Marriage myths damage relationships

As soon as some couples get engaged in Pennsylvania, well-meaning friends will offer suggestions and advice on how relationships change after marriage. Much of the advice is even considered common knowledge. However, some of this so-called common knowledge is wrong.

A marriage is something that is constantly evolving. The way that it grows has much to do with the belief structure that people have going into the marriage. If couples hold onto toxic myths about marriage, they may go down the wrong path or convince themselves that their marriage is going end up in divorce.

One myth is that active listening is key to saving a marriage. When a person engages in active listening, they use a lot of “I statements.” The idea is that by fighting better or fighting less frequently, a couple can magically save their marriage. However, this is not backed by scientific proof. Most people know couples who have heated arguments, yet have a very strong relationship. They may also know others who don’t argue at all, yet end up in divorce.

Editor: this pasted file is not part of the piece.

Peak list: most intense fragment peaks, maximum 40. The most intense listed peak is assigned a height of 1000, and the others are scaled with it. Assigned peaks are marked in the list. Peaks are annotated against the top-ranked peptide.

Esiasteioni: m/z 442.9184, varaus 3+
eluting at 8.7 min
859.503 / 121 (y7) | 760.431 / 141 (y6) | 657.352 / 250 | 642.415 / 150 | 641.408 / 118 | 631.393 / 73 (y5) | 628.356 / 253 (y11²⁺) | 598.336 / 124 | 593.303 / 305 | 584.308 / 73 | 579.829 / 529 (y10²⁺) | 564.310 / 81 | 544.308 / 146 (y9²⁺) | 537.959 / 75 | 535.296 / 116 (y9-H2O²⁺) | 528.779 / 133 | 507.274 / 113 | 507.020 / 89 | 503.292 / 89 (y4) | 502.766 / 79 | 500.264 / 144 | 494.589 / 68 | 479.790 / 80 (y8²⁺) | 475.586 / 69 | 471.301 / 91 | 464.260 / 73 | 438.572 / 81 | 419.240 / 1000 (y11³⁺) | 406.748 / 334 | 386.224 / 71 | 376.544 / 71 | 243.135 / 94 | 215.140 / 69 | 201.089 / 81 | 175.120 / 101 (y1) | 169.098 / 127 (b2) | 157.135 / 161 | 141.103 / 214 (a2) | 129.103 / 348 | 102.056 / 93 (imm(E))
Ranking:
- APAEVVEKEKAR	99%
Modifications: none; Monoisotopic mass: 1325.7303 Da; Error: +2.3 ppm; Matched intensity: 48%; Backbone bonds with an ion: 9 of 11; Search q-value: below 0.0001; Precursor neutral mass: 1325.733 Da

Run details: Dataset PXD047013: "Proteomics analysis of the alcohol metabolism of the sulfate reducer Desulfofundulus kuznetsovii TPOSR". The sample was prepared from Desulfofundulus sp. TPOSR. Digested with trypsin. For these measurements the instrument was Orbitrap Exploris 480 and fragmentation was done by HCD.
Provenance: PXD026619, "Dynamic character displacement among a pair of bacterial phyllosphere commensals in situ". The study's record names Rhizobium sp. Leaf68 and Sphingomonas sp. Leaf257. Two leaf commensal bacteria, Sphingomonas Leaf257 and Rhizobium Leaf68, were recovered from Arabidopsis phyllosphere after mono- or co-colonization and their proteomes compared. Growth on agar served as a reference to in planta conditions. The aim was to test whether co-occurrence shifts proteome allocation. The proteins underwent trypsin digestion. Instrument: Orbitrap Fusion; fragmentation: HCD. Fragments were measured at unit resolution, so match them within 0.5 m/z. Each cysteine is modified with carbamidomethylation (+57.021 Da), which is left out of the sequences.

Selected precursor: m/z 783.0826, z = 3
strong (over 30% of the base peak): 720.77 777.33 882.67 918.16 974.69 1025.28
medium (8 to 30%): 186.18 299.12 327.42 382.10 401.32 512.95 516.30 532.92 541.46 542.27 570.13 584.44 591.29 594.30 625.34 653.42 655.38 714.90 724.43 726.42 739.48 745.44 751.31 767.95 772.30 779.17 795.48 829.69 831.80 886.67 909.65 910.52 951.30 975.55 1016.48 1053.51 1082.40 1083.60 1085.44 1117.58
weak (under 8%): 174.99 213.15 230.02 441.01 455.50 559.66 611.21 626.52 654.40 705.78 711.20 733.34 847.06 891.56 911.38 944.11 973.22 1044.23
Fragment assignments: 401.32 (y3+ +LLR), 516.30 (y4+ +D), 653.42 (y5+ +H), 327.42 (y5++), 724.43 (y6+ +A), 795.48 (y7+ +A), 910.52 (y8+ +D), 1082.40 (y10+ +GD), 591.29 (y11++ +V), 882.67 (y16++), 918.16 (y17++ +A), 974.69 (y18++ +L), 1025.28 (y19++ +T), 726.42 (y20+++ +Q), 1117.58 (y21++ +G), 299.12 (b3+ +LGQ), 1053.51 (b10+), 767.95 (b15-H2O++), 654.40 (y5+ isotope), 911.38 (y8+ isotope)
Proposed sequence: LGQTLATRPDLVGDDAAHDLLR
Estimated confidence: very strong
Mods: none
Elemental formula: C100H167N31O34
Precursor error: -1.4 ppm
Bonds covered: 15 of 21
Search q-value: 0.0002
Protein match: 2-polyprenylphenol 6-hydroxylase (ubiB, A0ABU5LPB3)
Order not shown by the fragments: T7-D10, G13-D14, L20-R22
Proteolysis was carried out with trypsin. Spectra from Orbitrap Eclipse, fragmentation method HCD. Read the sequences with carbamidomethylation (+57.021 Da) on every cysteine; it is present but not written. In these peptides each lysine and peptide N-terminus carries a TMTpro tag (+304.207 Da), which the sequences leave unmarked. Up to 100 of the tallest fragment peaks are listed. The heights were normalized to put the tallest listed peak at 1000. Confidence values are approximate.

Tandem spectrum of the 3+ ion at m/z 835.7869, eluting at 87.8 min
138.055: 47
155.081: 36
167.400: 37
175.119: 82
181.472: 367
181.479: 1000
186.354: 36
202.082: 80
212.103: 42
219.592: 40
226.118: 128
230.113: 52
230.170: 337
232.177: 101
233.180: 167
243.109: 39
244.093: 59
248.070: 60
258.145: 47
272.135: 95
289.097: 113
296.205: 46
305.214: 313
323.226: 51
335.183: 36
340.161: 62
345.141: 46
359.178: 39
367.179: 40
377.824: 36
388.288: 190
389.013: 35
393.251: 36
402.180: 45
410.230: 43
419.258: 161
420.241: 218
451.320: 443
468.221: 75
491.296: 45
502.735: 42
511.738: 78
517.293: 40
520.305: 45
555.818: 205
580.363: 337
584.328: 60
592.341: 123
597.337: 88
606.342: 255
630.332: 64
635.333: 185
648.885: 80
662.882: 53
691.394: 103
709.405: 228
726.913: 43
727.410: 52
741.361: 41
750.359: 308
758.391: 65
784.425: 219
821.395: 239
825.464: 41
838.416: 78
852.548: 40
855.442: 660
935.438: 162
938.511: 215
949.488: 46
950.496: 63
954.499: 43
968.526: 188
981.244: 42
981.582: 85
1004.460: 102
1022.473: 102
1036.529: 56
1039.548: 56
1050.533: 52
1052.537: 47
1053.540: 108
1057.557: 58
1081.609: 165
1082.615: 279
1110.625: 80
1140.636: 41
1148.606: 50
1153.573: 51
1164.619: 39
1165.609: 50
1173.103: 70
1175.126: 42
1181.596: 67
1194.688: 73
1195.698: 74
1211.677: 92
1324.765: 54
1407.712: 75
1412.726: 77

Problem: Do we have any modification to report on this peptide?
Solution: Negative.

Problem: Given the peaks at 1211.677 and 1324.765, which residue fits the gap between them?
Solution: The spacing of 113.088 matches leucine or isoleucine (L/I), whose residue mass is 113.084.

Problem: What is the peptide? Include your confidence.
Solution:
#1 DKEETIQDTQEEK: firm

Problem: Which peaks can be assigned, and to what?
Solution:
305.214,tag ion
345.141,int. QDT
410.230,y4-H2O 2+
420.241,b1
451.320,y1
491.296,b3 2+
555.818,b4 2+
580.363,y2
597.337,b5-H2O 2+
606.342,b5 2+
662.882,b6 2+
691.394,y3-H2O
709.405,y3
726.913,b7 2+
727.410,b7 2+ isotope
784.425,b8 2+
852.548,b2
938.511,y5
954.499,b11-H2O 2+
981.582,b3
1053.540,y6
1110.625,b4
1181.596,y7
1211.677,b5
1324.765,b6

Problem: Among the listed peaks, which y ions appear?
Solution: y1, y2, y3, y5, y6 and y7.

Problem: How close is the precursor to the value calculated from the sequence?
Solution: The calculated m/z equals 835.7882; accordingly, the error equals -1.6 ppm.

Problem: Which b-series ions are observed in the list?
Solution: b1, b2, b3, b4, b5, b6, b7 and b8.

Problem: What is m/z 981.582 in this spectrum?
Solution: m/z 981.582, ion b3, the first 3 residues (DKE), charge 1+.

A second myth is that personality flaws destroy relationships. Every single individual has some level of insecurity or baggage that they carry with them. Successful marriages are those where each partner is able to tolerate the “crazy parts” of the other. When they can do this with affection and respect, there is a good chance that the marriage will last.

If a marriage ends in divorce, legal counsel may be necessary. An attorney can draw up post-nuptial agreements and create visitation schedules when child custody issues need to be resolved. In many cases, divorce arrangements can be completed without trial.